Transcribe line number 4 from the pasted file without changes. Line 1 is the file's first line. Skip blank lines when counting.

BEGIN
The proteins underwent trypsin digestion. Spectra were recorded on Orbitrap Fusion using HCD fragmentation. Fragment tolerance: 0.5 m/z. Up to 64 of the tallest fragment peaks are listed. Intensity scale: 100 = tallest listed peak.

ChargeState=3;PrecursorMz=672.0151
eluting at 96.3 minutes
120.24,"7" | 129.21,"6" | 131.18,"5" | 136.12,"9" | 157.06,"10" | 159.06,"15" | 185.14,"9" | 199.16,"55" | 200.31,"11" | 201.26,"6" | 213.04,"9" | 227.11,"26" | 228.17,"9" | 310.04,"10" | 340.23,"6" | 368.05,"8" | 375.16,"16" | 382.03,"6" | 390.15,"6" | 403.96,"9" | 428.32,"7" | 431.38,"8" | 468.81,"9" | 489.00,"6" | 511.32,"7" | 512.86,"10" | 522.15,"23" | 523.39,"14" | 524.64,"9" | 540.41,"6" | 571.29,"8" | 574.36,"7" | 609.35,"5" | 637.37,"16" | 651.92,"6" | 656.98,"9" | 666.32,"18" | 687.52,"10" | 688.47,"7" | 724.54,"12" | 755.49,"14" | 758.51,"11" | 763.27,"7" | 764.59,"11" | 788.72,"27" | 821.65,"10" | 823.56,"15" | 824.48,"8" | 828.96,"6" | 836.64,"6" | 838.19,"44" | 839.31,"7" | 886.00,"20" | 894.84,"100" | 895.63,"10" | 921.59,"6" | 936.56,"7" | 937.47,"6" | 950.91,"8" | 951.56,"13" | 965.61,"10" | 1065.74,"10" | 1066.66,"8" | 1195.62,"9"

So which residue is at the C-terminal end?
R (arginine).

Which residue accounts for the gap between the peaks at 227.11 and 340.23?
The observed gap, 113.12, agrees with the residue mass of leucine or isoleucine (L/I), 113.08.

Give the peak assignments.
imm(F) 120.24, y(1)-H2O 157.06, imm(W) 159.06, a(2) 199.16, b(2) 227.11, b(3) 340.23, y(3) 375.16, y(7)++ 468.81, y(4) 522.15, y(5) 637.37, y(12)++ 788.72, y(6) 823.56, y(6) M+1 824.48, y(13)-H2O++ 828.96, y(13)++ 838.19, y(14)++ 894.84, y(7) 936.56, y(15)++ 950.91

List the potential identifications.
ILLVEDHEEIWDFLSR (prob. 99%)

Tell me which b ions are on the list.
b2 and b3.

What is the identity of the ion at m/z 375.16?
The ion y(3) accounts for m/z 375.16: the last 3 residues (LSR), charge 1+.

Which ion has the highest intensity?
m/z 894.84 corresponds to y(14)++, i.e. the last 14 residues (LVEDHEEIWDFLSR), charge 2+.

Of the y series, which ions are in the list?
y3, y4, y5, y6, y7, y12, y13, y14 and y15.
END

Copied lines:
120.24,"7" | 129.21,"6" | 131.18,"5" | 136.12,"9" | 157.06,"10" | 159.06,"15" | 185.14,"9" | 199.16,"55" | 200.31,"11" | 201.26,"6" | 213.04,"9" | 227.11,"26" | 228.17,"9" | 310.04,"10" | 340.23,"6" | 368.05,"8" | 375.16,"16" | 382.03,"6" | 390.15,"6" | 403.96,"9" | 428.32,"7" | 431.38,"8" | 468.81,"9" | 489.00,"6" | 511.32,"7" | 512.86,"10" | 522.15,"23" | 523.39,"14" | 524.64,"9" | 540.41,"6" | 571.29,"8" | 574.36,"7" | 609.35,"5" | 637.37,"16" | 651.92,"6" | 656.98,"9" | 666.32,"18" | 687.52,"10" | 688.47,"7" | 724.54,"12" | 755.49,"14" | 758.51,"11" | 763.27,"7" | 764.59,"11" | 788.72,"27" | 821.65,"10" | 823.56,"15" | 824.48,"8" | 828.96,"6" | 836.64,"6" | 838.19,"44" | 839.31,"7" | 886.00,"20" | 894.84,"100" | 895.63,"10" | 921.59,"6" | 936.56,"7" | 937.47,"6" | 950.91,"8" | 951.56,"13" | 965.61,"10" | 1065.74,"10" | 1066.66,"8" | 1195.62,"9"